I heard the back door open. I knew it was you. You walked up the dock and sat down beside me. I leaned my head against your shoulder, and you hugged me tightly. We both cried.

And then you kissed me.

I wasn’t expecting it. I’d forgotten by then what I was going to tell you at the beginning of the summer. I’d forgotten that I’d meant to tell you the truth. But when you kissed me, I remembered, and it was bigger than before. It was as big as the sadness I felt about Nana, and I wanted so badly to tell you, because you were kissing me, and I didn’t know what it meant.

But I let it slip away again, because I didn’t want to ruin anything, and all I could think about in that moment was how much I wanted you, needed you, because everything was falling apart around us and you were holding me up.

The kiss wasn’t anything more than comfort, a safe haven for both of us from our grief. It wasn’t real. Except I fooled myself into thinking it was.

And you let it go on. You kissed me again, and again. I could taste tears on your lips, and I felt tears on my face even as the breeze dried them on my cheeks. We held each other, clung to each other desperately.

I thought that would be it, that moment on the dock, but it wasn’t. As Nana got worse, every time the sadness threatened to drown us, you came to me, and I held onto you because I didn’t know how to say no. We spent long nights together in each other’s arms, hardly ever speaking. Words would shatter the fragile shelter we’d built around each other. And after a while, I got used to it. I thought we could stay like that, even after Nana was gone. I thought it meant something, because in those moments, when we were together, everything felt like it would be okay. Nana would be gone soon, but we’d have each other. We would always have each other.

Then August came, and the time to return to school. We both knew that if we left Lake Placid, we wouldn’t see Nana again. It would be our last summer. Lanie would still be there, but there would always be something missing, something crucial to the picture. A part of our family would be gone. Two parts, when Babushka passed. And neither of us could handle that. We wanted to stay for as long as we could. We thought that if we stayed, the summer would last forever, and Nana would never die, and things would stay the way they were.

But we couldn’t avoid it forever, no matter how much we wanted to. So I finally said what I’d meant to tell you at the beginning of the summer, because Nana had taught me courage.

“Piper,” I whispered, a week before we were supposed to leave. “I love you.”

You wouldn’t look at me.

You said, “I’m sorry,” your voice choked with tears, and every fantasy I’d deluded myself into believing came crashing down around me. And suddenly I couldn’t look at you, either. You got up and left the house, and I heard you tell Lanie you were going for a walk. Lanie came into my room and asked me what was wrong, because she knew. She always knew. I said I needed some air. So I went outside and sat on the dock, and I re-thought every kiss we’d shared, every moment we’d had in the last two months. And I turned and looked back at the house, and I asked myself what I was doing there.

The next thing I knew, I was booking the soonest flight I could get back to Phoenix. I couldn’t get into the dorms at school yet, so Phoenix was the only place I could go, and it was far. I wanted to be far away. From you, from Lake Placid, from everything. The earliest available flight wasn’t soon enough for me. I packed all my things and I ordered a car to the airport five hours too early.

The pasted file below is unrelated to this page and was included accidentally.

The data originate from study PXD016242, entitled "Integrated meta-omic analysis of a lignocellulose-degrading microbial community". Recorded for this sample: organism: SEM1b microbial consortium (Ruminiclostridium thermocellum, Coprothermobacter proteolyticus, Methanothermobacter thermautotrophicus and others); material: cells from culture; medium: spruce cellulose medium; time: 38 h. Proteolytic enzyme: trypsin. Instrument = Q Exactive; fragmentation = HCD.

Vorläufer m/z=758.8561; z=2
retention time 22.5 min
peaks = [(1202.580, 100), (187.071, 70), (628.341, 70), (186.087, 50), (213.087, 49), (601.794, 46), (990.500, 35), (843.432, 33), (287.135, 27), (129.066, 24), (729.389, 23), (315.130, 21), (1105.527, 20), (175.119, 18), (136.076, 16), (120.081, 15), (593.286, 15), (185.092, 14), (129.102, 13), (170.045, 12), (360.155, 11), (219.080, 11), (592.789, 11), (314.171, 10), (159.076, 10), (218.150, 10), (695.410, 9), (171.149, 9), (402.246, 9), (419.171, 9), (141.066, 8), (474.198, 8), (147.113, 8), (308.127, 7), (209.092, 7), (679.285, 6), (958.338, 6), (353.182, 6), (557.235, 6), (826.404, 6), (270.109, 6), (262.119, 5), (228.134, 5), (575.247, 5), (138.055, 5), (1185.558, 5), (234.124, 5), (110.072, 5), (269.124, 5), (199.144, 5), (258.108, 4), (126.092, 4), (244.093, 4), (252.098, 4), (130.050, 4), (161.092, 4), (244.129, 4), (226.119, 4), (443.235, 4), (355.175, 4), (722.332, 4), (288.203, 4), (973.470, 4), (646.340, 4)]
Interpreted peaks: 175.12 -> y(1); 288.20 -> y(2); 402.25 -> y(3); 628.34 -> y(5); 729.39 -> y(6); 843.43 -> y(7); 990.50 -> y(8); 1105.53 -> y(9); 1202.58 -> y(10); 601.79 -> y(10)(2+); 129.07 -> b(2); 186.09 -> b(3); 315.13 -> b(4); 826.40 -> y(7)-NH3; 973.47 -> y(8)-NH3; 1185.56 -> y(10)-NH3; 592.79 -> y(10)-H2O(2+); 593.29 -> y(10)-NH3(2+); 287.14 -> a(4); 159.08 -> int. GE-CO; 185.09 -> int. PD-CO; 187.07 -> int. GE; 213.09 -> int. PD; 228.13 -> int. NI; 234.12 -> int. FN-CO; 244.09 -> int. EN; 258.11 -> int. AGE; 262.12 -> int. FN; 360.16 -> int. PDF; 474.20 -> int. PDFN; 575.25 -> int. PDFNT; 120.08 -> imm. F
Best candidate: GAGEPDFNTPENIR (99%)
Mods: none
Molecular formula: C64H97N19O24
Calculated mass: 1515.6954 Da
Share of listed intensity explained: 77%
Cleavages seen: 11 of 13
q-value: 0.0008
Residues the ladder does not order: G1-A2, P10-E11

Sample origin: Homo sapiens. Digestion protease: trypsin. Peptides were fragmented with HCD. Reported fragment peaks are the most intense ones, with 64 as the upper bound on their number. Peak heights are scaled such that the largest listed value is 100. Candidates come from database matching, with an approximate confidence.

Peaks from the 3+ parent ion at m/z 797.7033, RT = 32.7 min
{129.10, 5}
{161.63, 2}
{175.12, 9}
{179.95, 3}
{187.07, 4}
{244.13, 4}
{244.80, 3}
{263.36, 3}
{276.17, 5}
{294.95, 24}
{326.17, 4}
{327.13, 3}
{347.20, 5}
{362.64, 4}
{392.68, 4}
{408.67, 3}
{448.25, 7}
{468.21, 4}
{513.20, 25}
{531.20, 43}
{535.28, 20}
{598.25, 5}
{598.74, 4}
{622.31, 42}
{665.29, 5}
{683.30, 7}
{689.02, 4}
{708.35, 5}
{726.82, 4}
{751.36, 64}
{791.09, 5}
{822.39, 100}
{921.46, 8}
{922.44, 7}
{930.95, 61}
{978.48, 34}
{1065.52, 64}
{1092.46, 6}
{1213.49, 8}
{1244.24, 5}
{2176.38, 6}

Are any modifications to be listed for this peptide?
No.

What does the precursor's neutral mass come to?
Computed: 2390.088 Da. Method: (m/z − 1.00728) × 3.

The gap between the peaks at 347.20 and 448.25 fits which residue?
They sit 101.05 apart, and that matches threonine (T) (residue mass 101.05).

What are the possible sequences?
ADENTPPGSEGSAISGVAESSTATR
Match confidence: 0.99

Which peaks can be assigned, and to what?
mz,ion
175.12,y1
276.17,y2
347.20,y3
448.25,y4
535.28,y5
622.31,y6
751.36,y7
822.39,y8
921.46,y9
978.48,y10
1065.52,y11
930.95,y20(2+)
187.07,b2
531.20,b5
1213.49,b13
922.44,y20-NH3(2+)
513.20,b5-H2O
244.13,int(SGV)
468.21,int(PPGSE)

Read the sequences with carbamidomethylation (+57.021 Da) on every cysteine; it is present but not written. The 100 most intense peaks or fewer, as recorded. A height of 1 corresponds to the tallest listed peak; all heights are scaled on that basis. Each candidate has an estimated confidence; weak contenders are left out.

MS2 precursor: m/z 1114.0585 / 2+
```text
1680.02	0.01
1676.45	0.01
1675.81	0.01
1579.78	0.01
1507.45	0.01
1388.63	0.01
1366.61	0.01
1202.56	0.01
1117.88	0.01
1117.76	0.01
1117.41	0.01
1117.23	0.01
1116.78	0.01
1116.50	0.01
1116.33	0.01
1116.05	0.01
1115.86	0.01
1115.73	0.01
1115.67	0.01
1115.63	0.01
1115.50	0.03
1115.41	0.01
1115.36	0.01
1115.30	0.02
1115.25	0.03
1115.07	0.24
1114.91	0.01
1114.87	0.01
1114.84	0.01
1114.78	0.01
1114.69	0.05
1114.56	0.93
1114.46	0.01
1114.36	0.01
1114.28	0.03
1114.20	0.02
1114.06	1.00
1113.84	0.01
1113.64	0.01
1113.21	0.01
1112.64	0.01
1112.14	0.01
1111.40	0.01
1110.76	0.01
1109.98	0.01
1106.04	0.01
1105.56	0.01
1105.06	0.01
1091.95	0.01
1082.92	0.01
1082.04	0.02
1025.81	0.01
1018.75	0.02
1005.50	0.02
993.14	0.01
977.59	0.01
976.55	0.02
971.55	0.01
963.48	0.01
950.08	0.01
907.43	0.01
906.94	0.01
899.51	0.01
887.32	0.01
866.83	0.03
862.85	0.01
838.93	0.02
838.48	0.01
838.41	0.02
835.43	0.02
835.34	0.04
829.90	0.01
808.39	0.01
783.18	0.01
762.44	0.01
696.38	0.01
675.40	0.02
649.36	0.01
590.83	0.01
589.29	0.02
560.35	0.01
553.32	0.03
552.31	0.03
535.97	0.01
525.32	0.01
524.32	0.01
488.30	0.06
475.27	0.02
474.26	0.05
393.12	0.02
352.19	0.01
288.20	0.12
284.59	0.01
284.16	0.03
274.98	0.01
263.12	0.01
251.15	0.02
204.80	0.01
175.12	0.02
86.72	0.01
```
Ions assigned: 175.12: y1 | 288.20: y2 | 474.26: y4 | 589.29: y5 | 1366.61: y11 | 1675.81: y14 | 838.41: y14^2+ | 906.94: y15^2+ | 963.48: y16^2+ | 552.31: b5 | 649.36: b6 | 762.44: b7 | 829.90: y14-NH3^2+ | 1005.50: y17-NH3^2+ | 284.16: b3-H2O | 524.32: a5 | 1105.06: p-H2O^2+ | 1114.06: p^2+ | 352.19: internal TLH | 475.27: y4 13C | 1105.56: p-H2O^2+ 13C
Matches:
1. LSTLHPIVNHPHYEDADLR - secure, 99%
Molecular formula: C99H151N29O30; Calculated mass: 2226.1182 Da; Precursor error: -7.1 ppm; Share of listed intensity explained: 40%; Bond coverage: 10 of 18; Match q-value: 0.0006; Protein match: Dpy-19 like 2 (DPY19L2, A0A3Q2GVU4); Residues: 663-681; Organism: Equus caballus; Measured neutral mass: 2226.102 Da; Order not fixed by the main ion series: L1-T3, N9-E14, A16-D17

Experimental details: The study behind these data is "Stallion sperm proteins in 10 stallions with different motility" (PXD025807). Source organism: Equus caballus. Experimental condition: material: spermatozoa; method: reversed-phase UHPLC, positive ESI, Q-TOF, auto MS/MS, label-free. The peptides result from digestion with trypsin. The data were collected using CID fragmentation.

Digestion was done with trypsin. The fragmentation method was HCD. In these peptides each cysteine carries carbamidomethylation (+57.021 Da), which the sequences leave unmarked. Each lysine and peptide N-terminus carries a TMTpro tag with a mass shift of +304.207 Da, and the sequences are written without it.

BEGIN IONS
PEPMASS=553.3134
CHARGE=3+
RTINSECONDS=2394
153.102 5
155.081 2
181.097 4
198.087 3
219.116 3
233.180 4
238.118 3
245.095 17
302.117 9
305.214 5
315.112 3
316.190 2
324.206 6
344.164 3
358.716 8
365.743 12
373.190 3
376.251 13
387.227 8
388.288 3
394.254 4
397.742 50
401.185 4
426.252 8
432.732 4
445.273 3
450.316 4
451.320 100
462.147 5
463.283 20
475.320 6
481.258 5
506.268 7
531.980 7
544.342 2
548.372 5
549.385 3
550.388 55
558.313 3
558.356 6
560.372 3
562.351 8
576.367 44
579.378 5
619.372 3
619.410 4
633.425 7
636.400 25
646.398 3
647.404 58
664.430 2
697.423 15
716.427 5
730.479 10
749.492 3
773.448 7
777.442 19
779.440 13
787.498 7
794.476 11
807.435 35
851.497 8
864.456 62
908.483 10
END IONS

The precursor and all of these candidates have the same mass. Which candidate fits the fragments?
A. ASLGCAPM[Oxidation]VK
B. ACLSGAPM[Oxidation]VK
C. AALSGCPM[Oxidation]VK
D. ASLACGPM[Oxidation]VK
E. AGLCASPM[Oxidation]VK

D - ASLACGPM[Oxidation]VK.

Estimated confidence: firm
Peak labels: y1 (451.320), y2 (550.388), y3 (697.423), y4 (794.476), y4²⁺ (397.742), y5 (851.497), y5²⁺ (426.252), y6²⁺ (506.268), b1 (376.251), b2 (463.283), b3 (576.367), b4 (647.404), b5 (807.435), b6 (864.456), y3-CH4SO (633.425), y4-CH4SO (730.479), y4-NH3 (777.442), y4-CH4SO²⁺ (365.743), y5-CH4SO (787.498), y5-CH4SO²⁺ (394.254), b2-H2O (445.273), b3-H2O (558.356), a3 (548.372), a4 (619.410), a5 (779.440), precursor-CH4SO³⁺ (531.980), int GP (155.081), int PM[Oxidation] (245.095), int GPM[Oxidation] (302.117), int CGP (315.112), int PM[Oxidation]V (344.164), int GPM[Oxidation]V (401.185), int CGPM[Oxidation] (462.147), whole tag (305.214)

Lanie was in Nana’s room. I paused in the bedroom doorway, tears clogging my throat, and Nana saw me. She smiled at me, weak and watery. She rasped out, “Don’t go, Sam. Everything will be okay.”

I hugged her goodbye. I knew it would be the last time. I hugged a crying Lanie, and I kissed Babushka on the top of her head. I told them I loved them, and I left half of my heart with them when I went to the airport. The other half was with you, wherever you’d gone on your walk. I didn’t know when or if I would see you again, but I couldn’t think about that. So I left with an empty chest, a hole where my heart should’ve been.

The airport wasn’t crowded, and the relative quiet was too much. I didn’t want to think. If I let myself think, my thoughts would eat me alive, and I wanted to forget. So I put my headphones on and chose a spot near my departing gate to sit. There were five hours until my flight.

I expected, hoped, feared that my phone would buzz with a message from you. It didn’t, and I was relieved, heartbroken, angry.

The five hours passed by in a blur. I got up and wandered for some of the time, exploring the airport, music drowning out my thoughts. I wanted to cry, but I didn’t. What I needed was to leave Lake Placid behind, leave you behind, leave my grief behind with Nana. I hadn’t been home since the beginning of the summer, right after school let out, and I missed my rowdy siblings. They would be a welcome distraction.

When the fifth hour arrived, I walked back to my gate and stared out the window at the tarmac, watching the planes come and go. So many people, so many lives, so many stories. How many of them were like mine, I wondered. Like ours.

When they called for boarding, I gathered my carry-on and took off my headphones. It was the only reason I heard you calling my name.

I turned, and there you were, running through the airport, red hair flying behind you, breathless and beautiful. The half of my heart that I’d left with you beat loudly in my chest, and I was alive again.

“Don’t go,” you said when you stopped in front of me. Everyone else was getting on the plane, and I was standing by the window, staring at you as if you were a dream.

“Why not?” I asked quietly. And why not? I’d finally told you the truth, and after seven years and seven summers, everything we’d shared in the last two months, it wasn’t enough.

“Didn’t you know?” you whispered to me, your eyes shining with tears. They were caught in your eyelashes like stars. You smiled at me, and it was like the sun shining, like the first time I ever saw you, glowing in your canoe on the lake. And my eyes watered because of how bright you were, standing in front of me.

You surged forward and threw your arms around my neck, and you kissed me.

And this time it wasn’t just an outlet for our grief.

I knew.